“Vienna Blood” is playing as lights come up on Ruffing and Wittgenstein talking in a café. Wittgenstein says all music after Brahms is just noise and, as a philosopher, he can’t be certain of anything. Painter enters and tells Wittgenstein that he is shit and must be eliminated so the true Aryan people can take over and fulfill their destiny. Ruffing tells Painter to leave and Wittgenstein remembers that he went to the same school when they were boys. He says his name is Adolf Hitler. Ruffing says he has to meet his wife who has been seeing Dr. Freud. Light fades on them and we see Freud and Marcy in shadows and hear the carnival version of “Vienna Blood,” the laughter of children, and the quacking of ducks. In eerie carnival light the shadow of a giant ferris wheel revolves across the stage. As Marcy relates her dreams and memories, the shadows of the wheel revolve faster and the music speeds up, and characters from her past, Grindl, Herr K, Frau K, and Elsa, tell their versions of the past. The music shifts into the main theme of “Tales From the Vienna Woods,” then fades as light comes up on Freud and Marcy. She asks why she is so unhappy and he tells her she has unresolved issues relating to her parents and her experience with Herr Klippstein. She’s been repressing her anger and transferring it to unacknowledged feelings of hostility toward her husband. She says that her father hates her but when she was a child he taught her to play chess and she always beat Herr Klippstein, although he won in the game of seduction. Freud asks her why she stayed after Herr Klippstein, her employer and a married man, took advantage of her. He suggests it was because she secretly hoped he’s divorce his wife and marry her. She says her husband’s first wife died and he still loves her. Freud asks her why she can’t forgive him for still loving his first wife and she says her father hasn’t forgiven her because she chose Herr Klippstein over him, so why should she forgive anyone else. Freud asks if she can forgive her father and the lights fade on them.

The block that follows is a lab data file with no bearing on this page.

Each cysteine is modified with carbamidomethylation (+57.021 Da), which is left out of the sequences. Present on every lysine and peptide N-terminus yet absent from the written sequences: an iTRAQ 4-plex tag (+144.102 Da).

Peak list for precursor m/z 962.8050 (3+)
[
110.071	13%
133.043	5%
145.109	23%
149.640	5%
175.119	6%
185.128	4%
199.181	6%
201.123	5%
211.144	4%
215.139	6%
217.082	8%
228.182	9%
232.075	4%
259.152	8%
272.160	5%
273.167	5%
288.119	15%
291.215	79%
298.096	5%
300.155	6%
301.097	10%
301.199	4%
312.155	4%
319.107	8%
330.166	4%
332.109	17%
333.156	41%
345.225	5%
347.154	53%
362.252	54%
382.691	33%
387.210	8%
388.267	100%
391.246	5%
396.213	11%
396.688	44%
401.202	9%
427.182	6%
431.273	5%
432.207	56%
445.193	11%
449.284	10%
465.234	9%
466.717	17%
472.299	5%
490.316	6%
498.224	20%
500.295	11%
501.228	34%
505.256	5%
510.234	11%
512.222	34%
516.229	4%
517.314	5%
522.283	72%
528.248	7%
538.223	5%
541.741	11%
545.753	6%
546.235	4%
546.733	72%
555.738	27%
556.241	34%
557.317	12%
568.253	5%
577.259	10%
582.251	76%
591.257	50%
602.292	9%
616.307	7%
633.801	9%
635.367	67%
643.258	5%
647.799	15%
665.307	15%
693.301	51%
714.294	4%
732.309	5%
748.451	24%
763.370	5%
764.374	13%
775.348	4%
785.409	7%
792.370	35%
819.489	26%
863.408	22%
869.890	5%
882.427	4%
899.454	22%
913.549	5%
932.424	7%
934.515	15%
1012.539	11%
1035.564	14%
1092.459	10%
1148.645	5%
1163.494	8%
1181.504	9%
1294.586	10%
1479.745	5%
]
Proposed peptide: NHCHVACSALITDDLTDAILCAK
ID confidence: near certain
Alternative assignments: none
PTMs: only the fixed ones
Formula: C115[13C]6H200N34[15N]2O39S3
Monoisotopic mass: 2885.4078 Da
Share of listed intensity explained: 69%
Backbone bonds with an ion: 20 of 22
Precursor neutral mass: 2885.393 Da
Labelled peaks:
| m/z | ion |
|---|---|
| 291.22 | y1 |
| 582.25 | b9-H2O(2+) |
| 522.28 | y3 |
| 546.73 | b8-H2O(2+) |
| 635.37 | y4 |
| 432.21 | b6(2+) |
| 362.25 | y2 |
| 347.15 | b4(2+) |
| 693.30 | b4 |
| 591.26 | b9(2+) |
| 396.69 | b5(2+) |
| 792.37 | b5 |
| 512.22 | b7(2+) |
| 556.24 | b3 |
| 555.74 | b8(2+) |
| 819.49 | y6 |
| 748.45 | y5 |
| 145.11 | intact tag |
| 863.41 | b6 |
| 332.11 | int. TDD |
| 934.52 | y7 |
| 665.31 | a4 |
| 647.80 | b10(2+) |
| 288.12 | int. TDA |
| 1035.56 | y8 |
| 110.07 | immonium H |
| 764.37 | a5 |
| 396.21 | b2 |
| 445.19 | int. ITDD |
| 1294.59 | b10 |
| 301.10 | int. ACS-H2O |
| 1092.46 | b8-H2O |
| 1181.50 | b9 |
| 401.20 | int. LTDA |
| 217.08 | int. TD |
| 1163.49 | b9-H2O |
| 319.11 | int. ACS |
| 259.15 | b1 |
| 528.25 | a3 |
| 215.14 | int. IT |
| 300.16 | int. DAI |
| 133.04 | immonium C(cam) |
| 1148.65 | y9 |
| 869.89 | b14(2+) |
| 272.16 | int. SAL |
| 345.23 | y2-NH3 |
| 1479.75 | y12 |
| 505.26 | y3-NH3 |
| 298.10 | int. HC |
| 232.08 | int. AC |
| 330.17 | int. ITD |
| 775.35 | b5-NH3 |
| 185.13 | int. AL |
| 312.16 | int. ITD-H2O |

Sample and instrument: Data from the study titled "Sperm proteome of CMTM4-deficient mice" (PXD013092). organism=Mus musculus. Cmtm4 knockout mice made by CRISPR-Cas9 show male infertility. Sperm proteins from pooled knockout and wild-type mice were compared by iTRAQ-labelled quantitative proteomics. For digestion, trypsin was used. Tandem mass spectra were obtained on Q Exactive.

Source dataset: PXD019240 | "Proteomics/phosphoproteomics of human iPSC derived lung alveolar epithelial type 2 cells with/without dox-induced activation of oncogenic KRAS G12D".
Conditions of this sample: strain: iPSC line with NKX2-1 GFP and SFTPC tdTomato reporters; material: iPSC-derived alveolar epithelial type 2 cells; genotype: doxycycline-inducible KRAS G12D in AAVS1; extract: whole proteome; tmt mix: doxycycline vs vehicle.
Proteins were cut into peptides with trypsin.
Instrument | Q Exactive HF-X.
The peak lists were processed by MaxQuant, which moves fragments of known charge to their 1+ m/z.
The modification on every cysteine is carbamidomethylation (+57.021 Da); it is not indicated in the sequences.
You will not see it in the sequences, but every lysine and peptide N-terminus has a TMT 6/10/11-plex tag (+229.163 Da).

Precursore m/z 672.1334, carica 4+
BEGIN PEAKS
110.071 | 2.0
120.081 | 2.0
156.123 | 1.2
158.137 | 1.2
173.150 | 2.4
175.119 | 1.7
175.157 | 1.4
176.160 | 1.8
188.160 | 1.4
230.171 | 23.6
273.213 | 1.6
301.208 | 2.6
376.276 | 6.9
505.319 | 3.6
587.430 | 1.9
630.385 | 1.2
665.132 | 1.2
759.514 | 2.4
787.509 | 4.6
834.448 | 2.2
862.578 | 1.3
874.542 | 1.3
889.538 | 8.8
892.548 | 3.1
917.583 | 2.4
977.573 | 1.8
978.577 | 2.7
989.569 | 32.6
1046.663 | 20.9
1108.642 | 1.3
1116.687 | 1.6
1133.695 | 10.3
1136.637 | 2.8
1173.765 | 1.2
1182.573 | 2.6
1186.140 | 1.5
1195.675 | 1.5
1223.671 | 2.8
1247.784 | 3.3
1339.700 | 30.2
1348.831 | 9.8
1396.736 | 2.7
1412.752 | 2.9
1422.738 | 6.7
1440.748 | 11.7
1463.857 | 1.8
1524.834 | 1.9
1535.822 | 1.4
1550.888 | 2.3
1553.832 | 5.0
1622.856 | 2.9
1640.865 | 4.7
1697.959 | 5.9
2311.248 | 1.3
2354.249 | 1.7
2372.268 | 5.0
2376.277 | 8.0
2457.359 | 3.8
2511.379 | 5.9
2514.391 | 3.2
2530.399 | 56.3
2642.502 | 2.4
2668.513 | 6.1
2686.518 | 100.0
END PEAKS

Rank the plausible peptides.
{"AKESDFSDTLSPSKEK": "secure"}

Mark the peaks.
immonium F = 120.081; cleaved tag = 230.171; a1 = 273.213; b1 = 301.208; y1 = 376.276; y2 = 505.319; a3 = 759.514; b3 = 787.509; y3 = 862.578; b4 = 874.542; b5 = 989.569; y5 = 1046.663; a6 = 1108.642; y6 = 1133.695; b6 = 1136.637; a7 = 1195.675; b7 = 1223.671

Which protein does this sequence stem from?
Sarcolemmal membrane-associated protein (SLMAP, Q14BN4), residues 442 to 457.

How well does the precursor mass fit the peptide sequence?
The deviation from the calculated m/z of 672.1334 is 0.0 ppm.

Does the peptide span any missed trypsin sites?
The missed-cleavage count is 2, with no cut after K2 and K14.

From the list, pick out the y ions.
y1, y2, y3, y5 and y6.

We hear the sound of ticking clocks as light comes up on Elsa, alone, speaking of her nightmares of Emperor Franz Joseph wheeled out like a sewing dummy and skeletons dancing. She says she is terrified of time and dreams that she is drowning. She says she misses her husband, Max, but she must never let him know. We hear birdsong as lights come up on Max and Grindl in the garden. She says he hates her father because he got his daughter pregnant. Frau K enters and Max goes inside to check on the cat. Frau K wants Grindl to come home and says she will give her whatever she wants. Grindl says she wants to have had parents who actually gave a damn about her when she needed it, but it is too late for that. She leaves as light fades on Frau K.
In the sanitarium, Max asks Elsa if she wants to come home and she says there is a whore living with him. He says the girl is a poor lost child that Elsa’s daughter left with him. She says the girl is the Devil’s child and tells Max he was seen coming out of a house on the street of whores. He says that his wife slept with him once before they were married but never again. He asks if he was supposed to die of loneliness and then asks if their daughter has come to see her and Ruffing and Marcy appear upstage. Max says he is going, but Marcy tells him she wants him to stay. He goes and Marcy asks Elsa what is wrong with her and Max. We see and hear her memory of being a governess of Herr K’s little sisters and how he got her pregnant. He was already engaged and she never told him but she seduced an older man who ran a clock repair shop and then pretended she had just discovered she was pregnant. They married and a few years later Herr K came into the shop and she introduced him to Max. The men played chess at least one night a week and Marcy says she had a terrible crush on Herr K when she was a child and was excited when, years later, he asked her to be a governess for his children.